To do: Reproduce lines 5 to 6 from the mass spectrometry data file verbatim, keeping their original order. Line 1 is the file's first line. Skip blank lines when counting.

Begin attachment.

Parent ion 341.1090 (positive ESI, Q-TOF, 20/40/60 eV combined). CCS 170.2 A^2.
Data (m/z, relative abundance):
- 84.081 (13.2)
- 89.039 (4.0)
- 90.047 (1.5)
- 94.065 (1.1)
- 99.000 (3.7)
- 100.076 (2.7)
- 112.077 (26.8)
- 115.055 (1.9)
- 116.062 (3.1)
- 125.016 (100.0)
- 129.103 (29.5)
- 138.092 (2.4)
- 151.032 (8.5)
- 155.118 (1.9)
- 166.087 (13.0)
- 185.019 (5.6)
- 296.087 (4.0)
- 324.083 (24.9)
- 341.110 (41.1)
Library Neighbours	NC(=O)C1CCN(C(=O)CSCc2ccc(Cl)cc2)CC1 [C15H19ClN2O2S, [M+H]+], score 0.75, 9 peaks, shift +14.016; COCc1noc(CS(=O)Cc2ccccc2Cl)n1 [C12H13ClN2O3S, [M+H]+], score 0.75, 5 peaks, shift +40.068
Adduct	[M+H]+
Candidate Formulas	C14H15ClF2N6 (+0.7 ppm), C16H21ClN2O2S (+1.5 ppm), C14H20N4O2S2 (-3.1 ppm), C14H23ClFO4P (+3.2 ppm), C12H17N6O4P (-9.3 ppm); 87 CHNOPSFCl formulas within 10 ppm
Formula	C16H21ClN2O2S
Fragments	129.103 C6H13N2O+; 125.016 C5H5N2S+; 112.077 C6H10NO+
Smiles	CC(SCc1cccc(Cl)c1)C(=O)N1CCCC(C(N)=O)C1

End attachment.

- 90.047 (1.5)
- 94.065 (1.1)